Skip to Main Content (Press Enter)
Check Out
The Bestselling Books of All Time
See the List

The Walls of Delhi

Best Seller
The Walls of Delhi by Uday Prakash
Paperback $14.95
Jul 26, 2016 | ISBN 9781609806514

Also available from:

See All Formats (2) +
  • Jul 26, 2016 | ISBN 9781609806514

    Also available from:

  • May 13, 2014 | ISBN 9781609805289

    Also available from:

  • May 13, 2014 | ISBN 9781609805296

    Available from:

*This title is not eligible for purchase to earn points nor for redemption with your code in the Reader Rewards program

Product Details

Praise

“The narrative is hypnotic, not only in its ability to reveal socio-political situations and extreme poverty, but in the way it interweaves the stories with legends and then offers candid statements referencing world events that make the truth of the message of poverty and corruption very real.” —Maya Fleischman, Foreword Reviews

“Delhi is not only the capital city of India but also, arguably, the space that best represents the bewildering confusion of a country at cross-purposes with its past and future, where thousands of different groups of people try every moment to negotiate survival, well-being, success, identity, relationships, and, most of all, shortcuts to wealth. Naturally, one individual’s accomplishment is often another’s ruination. The Walls of Delhi, a collection of three stories by Uday Prakash, captures this gestalt with scenarios that would be completely unreal if they weren’t so plausible in the maelstrom that is modern urban India. In one story, a sweeper finds a stash of money hidden away by someone trying to evade taxes, using it to take his distinctly underage lover to Agra for a glimpse of the fabled Taj Mahal. In a second story, a Dalit—a member of the oppressed “castes” in India’s repulsive but extant “caste system” of discrimination on the basis of a person’s lineage—finds his identity stolen by an “upper caste” man who is trying to cash in on the benefits of affirmative action. And in the third, a family tries to cure a baby of its “illness” of extreme intelligence, represented by an ever-growing head. The fiction here is a fascinating projection of reality.” Words Without Borders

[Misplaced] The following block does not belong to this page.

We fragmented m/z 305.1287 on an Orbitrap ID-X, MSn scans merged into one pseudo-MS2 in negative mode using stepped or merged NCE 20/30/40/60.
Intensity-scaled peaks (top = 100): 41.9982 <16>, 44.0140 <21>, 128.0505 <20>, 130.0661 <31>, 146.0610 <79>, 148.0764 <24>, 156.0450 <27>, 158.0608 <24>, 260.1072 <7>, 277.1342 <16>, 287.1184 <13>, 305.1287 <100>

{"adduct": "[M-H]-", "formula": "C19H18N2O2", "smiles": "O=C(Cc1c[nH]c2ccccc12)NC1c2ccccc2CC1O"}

“You finish each piece and it’s like a slap in the face of realization at what’s just occurred, and you can’t even feel the full sting until the next day or the next week when your mind has had some time to fully digest everything that’s happened. These stories have sticking power.” Corduroy Books

“The stories in this collection should be read not only because they are coming from an extremely important voice in Hindi literature, but also because they are not just stories but a profound mapping of our times’ civilisational crisIs resulting from the blend of an awfully oppressive social order and brutal imperialism.” The New Indian Express

“Three…stingingly comic tales [with an] appealing mix of social realism and pungent sarcasm. Uday Prakash uses a kind of wry documentary style, combining incisive humour with gentle pathos, interspersed with occasional poetic passages, creating a new kind of narrative style that has been well caught by the translator.” Frontline (India)

“Uday Prakash writes of contemporary India with bleak and unblinking scrutiny irradiated by empathy and humanity. His mastery of metaphor and allegory and the power of his style invoke a timeless culture on the cusp of change.” —Namita Gokhale, founder-director of The Jaipur Literature Festival and author of The Book of Shiva

“I am not particularly fond of literature that thrives only on cons of any society. Yet, although the individual stories build up on the painful and neglected aspects of Indian society, the collection as a whole stands out uniquely having a distinct and original voice. The characters are complete and very much human so that their tales keep lingering in the reader’s mind even after finishing the book. In all three stories, the author has succeeded in exploring the grave subjects in an intriguing style of narration and with complete command of a language that disturbs the reader.” The Book Outline

“These are compelling stories, and with his often indirect approach—the narrator squeezing his perspective and person into the story, even if it seems to have little to do directly with it—Uday Prakash adds yet another interesting layer to the writing. The injustices described can be frustrating for the powerless reader, but the pieces certainly do impress.” The Complete Review

Table Of Contents

THE WALLS OF DELHI 1

MOHANDAS 43

MANGOSIL 133

TRANSLATOR’S AFTERWORD 217

Back to Top